Monday, October 29, 2012

Life lessons from ballet class: It's not how you look, it's how you dance!

We all do it to some extent: you walk into that adult ballet class, look around for an unoccupied space at the barre, and notice the other people warming up while you make inner assessments of who "looks like a dancer."

"That woman in front of me, with her sleek French twist and sinewy arms, is surely a brilliant dancer. The one to my right – I sneak a look at her as I stretch out over my legs – is arching her back, and between her shoulder blades I can see the tiny bumpy ballet muscles sitting just under the skin. I feel instantly intimidated, and make a mental note not to stand next to her at the barre. Comparison is the thief of joy, and if I dance next to these women, I’m going to get mugged."

But this wonderful article by Chloe Angyal sums up the honest truth: looks can be deceiving and simply because someone does or doesn't "look like a dancer" doesn't mean a thing once the music starts and the bodies of all shapes, sizes, and ages start moving.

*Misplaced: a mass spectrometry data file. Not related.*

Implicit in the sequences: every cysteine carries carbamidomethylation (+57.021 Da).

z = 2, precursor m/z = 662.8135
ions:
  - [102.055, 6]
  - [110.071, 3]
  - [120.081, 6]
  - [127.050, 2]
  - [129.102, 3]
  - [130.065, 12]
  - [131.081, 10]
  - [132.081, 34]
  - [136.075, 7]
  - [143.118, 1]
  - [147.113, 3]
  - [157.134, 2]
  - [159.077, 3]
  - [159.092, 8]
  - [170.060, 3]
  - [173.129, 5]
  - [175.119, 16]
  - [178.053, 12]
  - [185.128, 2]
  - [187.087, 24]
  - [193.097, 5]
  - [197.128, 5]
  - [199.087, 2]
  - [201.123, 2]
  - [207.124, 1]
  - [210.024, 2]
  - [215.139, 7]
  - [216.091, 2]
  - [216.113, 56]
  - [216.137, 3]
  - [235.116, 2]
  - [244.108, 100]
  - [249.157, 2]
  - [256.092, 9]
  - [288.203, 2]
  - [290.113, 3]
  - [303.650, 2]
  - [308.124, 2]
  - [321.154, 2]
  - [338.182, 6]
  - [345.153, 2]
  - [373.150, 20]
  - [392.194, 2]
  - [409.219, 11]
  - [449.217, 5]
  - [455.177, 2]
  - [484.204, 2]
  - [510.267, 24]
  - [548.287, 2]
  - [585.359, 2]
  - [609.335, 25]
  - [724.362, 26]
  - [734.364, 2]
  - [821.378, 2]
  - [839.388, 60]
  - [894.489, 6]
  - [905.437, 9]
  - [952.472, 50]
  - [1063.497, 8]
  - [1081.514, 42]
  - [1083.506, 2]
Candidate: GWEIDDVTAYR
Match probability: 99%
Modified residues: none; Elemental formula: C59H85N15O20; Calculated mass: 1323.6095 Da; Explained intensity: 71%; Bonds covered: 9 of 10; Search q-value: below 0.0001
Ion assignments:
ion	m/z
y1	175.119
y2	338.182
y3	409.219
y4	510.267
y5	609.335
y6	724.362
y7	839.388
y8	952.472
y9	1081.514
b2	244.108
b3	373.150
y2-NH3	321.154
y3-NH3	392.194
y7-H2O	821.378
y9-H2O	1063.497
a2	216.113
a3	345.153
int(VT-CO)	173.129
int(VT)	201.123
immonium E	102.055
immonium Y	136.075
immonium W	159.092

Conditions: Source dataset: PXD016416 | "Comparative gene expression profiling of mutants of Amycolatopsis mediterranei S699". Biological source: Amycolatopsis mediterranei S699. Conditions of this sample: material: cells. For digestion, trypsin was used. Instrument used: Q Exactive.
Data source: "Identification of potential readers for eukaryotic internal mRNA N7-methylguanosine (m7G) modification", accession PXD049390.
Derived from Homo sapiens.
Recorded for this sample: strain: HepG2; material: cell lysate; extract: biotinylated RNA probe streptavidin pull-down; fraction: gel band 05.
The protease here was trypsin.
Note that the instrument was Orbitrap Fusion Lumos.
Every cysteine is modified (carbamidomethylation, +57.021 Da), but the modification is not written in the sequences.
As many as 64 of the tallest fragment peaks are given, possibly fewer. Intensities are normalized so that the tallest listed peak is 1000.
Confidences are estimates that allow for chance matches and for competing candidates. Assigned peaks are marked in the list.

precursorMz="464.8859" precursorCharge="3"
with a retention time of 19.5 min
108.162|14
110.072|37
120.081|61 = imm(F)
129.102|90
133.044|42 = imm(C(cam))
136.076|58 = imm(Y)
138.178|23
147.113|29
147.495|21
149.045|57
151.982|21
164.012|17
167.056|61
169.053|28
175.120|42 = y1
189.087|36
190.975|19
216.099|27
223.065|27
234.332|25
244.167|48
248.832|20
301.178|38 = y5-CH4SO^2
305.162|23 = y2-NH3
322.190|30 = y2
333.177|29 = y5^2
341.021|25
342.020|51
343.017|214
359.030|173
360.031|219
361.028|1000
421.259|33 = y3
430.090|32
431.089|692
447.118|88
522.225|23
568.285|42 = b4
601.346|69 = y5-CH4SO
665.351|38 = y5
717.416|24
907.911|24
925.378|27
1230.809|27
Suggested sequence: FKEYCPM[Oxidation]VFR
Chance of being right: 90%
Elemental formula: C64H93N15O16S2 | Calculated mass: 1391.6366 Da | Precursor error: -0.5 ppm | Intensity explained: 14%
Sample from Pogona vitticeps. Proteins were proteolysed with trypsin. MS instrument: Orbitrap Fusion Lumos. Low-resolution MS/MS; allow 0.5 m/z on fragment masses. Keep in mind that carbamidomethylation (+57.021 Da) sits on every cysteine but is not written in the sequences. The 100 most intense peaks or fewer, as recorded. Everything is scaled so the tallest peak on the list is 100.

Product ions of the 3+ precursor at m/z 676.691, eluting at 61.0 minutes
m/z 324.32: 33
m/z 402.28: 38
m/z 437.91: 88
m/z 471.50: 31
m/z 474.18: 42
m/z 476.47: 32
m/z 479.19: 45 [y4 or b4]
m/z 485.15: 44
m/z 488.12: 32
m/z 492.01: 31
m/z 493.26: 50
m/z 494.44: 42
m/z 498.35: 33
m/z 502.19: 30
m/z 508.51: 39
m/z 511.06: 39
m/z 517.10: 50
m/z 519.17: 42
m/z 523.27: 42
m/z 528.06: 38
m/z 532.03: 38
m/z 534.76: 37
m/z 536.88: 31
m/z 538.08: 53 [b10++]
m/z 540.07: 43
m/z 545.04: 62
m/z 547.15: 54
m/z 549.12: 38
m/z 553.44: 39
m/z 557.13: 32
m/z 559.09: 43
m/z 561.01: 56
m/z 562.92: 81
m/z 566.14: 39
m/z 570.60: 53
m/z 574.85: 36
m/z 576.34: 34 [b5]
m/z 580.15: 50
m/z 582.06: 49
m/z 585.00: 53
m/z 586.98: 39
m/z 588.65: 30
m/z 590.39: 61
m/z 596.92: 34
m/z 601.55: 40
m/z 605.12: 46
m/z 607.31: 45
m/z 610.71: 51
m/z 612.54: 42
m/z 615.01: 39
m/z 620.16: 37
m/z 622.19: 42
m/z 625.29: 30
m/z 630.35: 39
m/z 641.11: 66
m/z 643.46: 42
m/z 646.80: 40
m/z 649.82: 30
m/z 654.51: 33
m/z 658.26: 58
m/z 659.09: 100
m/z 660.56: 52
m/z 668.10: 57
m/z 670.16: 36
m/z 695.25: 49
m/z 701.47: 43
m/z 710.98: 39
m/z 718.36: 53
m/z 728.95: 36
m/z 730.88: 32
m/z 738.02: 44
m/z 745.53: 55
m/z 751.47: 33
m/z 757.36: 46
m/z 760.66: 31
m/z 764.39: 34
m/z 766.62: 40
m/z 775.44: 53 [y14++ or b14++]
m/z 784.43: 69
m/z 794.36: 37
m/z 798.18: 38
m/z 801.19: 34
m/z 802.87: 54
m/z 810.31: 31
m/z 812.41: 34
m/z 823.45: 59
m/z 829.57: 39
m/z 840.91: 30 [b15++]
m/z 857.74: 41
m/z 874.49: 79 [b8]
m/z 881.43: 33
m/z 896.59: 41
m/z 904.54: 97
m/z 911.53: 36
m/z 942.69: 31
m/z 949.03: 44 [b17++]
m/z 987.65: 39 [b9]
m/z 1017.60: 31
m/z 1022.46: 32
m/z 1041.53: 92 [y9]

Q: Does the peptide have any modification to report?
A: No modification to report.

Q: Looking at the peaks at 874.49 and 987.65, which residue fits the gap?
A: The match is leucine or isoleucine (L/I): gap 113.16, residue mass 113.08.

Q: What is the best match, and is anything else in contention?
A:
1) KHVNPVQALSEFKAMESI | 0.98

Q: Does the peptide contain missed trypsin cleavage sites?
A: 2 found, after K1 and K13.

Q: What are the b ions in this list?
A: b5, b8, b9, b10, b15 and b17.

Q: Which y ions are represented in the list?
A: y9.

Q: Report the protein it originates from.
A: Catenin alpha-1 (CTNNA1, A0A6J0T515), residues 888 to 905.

"In the classes I take in New York, there are women who are shaped like dancers, all lean and long and willowy. When they walk into the studio, my instinct is to feel instantly intimidated. But then they start moving, and they’re totally outclassed by the chubby woman next to them. She doesn’t look like a dancer, but she has ten times the grace and strength they do."

If you or anyone else you know has felt intimidated or uncomfortable with the idea of trying a ballet class or any other dance/exercise class, this article states what many of us in the grown-up ballet community know from our own experience: it's not what you look like, it's how you move and how you feel.  One of the most naturally beautiful movers I have ever seen in an amateur dance class was a middle-aged woman who otherwise would never be mistaken for a dancer; she was nearly completely invisible until she started to dance, and then no one in the room could take their eyes from her...she had that intangible ability to transform through her movement. Models look stylish when they are posed artfully and statically in front of gorgeous backdrops after hours of professional styling, but a dancer can look fluid, graceful, and otherworldly simply by moving across the floor of a stark empty room in her practice clothes regardless of her age, height, weight, build, body shape, skin color, hairstyle, etc. if she has movement quality and embodies the inner joy that dance seems to impart.